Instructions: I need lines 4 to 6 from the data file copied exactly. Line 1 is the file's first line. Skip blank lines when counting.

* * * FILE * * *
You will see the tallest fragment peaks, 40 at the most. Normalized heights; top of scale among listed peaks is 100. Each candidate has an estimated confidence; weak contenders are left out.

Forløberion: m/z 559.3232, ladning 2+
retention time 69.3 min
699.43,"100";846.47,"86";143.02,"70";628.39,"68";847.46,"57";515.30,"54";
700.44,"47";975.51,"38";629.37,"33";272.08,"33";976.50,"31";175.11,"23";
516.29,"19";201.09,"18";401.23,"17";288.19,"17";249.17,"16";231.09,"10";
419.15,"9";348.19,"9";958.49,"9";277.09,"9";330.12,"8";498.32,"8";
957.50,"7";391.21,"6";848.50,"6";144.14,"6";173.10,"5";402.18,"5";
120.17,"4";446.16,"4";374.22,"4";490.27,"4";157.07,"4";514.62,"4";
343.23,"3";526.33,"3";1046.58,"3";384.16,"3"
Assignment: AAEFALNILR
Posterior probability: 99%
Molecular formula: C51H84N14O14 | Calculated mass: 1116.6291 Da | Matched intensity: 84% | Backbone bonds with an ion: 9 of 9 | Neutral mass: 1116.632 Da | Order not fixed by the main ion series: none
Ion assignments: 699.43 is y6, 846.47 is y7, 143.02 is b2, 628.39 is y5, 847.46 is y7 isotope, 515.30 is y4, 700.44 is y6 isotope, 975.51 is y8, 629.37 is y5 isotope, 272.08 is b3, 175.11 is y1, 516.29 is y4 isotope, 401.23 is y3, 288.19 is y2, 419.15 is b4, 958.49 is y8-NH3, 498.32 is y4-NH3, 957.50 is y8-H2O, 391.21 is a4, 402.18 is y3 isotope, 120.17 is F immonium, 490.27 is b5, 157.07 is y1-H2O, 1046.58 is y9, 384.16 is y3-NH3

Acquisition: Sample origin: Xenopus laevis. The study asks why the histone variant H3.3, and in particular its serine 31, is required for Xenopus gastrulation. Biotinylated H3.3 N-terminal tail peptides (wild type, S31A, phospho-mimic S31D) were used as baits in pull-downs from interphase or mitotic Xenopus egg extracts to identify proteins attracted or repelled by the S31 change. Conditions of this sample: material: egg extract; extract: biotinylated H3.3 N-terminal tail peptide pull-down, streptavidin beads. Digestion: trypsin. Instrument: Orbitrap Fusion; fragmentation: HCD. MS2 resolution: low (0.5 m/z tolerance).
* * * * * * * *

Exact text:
699.43,"100";846.47,"86";143.02,"70";628.39,"68";847.46,"57";515.30,"54";
700.44,"47";975.51,"38";629.37,"33";272.08,"33";976.50,"31";175.11,"23";
516.29,"19";201.09,"18";401.23,"17";288.19,"17";249.17,"16";231.09,"10";